Beatriz, holistic medicine practitioner is stranded at a client's house and becomes a somewhat unwilling guest at a snooty dinner party that evening. A difference of thoughts and opinions causes her to be a thorn in the side of the hosts and their invited guests.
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Greetings again from the darkness. The movie industry frequently sources societal worries, concerns, issues and hot topics. It's been less than 6 months, but here come the anti-Trump movies. Of course some will have clever disguises for their message, while others will slap us across the face. This re-teaming of The Good Girl director Miguel Arteta and writer Mike White actually uses both approaches.
Salma Hayek stars as Beatriz, a masseuse and holistic healer, who comes awfully close to being an angel on earth unless she's guzzled a bit too much white wine. Beatriz fights southern California traffic in her clunky VW as she rushes from her gig at the cancer center to Cathy's (Connie Britton) Orange County cliffside mansion. See, Cathy is hosting a dinner party for her husband's (David Warshofsky) business associates and she simply must have her massage prior to such a stressful event – after all, she did plan the menu. When Beatriz's car stalls in Cathy's driveway, she is invited to stay for the dinner party.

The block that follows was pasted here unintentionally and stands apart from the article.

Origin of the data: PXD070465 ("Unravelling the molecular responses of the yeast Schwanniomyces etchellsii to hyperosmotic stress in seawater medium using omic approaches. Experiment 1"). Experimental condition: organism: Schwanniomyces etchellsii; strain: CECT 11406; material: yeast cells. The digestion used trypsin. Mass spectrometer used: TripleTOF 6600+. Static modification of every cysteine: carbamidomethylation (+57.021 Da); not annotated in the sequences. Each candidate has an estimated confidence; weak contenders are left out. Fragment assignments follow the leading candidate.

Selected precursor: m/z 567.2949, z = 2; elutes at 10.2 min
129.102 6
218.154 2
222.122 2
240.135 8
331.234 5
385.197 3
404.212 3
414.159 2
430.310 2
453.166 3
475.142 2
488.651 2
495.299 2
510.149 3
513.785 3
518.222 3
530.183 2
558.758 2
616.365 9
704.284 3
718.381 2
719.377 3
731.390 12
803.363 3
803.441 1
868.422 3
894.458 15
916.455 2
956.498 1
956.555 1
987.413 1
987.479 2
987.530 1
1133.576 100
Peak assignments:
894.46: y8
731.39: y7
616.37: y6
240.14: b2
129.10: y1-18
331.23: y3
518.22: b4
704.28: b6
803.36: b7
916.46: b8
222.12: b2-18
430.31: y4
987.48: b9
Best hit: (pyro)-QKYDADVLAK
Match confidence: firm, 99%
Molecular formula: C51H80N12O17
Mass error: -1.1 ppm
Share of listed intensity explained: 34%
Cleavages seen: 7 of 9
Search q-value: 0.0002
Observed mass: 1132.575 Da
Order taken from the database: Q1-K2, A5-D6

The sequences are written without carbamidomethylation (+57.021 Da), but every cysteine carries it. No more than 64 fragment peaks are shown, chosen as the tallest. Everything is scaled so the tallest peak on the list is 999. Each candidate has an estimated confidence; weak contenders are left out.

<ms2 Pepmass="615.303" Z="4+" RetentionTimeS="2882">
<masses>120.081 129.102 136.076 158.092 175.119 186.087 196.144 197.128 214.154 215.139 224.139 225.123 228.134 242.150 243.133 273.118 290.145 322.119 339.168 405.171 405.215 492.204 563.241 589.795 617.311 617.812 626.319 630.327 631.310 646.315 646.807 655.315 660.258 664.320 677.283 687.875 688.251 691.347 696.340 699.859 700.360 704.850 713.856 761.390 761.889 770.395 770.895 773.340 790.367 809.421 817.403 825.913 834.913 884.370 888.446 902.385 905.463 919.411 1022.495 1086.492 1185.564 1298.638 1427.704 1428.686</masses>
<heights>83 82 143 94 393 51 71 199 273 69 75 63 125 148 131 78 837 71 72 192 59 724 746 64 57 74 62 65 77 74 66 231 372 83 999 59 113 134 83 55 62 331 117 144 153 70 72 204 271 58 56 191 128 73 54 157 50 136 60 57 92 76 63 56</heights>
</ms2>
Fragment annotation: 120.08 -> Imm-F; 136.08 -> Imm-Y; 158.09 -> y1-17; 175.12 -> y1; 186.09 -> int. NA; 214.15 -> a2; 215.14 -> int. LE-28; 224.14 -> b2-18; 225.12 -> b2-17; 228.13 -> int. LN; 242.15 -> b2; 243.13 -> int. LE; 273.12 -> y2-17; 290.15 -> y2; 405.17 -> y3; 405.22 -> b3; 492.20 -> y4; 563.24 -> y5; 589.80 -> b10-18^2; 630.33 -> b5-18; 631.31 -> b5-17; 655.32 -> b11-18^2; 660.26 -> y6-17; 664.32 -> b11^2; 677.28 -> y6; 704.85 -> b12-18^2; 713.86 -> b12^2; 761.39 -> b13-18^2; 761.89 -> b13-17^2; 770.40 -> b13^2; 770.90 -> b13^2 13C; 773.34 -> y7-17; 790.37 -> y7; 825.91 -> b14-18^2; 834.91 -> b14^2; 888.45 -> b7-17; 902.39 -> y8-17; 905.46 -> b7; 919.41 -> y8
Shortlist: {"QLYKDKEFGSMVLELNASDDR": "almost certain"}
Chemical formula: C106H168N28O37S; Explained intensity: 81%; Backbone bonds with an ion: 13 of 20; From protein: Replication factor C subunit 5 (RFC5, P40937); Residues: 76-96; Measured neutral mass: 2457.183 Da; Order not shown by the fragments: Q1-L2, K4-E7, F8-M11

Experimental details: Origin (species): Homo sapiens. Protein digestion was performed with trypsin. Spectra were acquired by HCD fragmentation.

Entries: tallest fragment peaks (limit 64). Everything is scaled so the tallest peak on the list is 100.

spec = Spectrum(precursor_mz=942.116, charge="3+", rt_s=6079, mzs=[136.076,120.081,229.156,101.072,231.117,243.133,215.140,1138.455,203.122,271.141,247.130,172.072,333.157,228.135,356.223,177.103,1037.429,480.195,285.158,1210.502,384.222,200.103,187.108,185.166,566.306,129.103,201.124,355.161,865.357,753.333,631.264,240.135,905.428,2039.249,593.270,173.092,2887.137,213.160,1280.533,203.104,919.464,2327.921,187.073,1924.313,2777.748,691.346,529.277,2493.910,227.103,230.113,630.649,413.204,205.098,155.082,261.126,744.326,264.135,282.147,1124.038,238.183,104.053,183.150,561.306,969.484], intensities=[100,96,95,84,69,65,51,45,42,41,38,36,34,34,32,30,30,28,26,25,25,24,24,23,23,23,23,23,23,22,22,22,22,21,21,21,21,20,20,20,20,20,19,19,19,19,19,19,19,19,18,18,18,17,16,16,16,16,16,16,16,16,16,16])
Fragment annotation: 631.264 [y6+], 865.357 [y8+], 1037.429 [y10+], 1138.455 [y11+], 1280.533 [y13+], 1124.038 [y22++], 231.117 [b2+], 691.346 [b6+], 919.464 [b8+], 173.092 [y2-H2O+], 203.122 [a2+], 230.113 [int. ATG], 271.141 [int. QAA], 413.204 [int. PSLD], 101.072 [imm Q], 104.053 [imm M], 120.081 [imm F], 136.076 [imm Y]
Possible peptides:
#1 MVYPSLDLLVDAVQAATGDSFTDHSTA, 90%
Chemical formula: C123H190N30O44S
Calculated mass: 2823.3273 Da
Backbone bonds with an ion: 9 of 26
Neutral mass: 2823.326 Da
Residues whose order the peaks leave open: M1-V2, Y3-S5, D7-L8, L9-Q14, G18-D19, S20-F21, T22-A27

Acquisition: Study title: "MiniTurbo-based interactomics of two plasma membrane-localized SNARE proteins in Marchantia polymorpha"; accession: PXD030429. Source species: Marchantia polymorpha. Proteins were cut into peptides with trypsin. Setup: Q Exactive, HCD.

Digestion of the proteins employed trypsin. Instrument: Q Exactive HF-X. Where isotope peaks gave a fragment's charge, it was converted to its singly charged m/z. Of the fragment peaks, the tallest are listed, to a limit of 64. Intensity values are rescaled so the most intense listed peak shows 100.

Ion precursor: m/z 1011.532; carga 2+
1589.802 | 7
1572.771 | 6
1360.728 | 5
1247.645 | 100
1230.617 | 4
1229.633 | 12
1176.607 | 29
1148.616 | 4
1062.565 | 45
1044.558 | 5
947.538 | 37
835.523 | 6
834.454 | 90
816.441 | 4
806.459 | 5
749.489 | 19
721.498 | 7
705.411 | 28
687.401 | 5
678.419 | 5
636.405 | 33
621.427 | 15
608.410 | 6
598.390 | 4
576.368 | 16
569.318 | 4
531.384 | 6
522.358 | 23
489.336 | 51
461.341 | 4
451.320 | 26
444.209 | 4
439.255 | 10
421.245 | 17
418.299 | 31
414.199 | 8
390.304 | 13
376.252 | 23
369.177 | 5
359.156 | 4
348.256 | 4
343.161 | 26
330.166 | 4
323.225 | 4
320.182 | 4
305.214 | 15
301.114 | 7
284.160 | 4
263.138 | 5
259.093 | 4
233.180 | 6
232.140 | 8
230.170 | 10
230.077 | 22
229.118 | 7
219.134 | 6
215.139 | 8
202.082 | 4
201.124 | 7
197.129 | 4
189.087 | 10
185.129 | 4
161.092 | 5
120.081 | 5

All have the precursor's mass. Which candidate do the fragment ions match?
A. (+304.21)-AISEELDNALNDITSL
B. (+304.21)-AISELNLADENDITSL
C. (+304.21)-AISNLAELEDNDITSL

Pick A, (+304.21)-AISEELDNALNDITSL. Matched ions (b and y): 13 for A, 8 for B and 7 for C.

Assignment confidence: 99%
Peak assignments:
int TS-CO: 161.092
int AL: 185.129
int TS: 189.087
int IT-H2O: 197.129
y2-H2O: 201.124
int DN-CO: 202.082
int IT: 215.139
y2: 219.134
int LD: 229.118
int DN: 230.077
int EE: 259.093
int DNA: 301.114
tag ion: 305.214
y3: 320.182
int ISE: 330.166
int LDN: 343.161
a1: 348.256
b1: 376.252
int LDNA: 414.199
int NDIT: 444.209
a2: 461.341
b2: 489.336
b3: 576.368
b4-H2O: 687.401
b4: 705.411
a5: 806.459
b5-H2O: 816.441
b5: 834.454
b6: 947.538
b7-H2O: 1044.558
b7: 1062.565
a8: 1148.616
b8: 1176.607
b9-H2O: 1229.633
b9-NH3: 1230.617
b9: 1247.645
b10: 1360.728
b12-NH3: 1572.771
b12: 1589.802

Things get awkward once the actual guests arrive. Alex (Jay Duplass) and his wife Shannon (Chloe Sevigny) are the young, entitled types so enticed by the fancy house and global traveling lifestyles on which they are on the brink. It should be noted that Mr. Duplass cleans up nicely and Ms. Sevigny spends much of the movie smiling – a look for which she's not normally associated. The real squirming occurs once Doug Strutt (John Lithgow) and his shallow third wife Jenna (Amy Landecker, "Transparent") arrive.
Beatriz and Strutt are polar opposites with contrasting lifestyles and character. She is a mystical presence with a deep connection to Mother Earth and all living beings. He is the Trump-like figure – charismatic, manipulating and laser-focused on the brass ring. She coddles her pet goat in her bedroom to protect it from a crazy neighbor, while he ignores the rare birds nesting on the valuable land he wants scraped for his newest development.
It's by no means a superhero movie, but Beatriz is presented as a Mexican-born working class (minimal make-up, functional clothing and shoes) Wonder Woman, while Strutt is the ultra villain out to destroy the planet, one rhinoceros at a time. She views him as "The Source" of Earth's pain, while he tries to laugh her off as a novelty act. It's Cathy and her husband who are most taken aback by the direct words of Beatriz, as they have considered her a "family friend" since she helped their daughter through a health scare. How dare she ruin their dinner party! There is a beautiful aerial shot of the Orange County mega-mansions, but most of the uncomfortable moments are derived through the ongoing duel of angelic Beatriz vs. the poisonous topics of politics and profit. There is no subtlety in the message, but having two talented actors go head to head, does make it more palatable.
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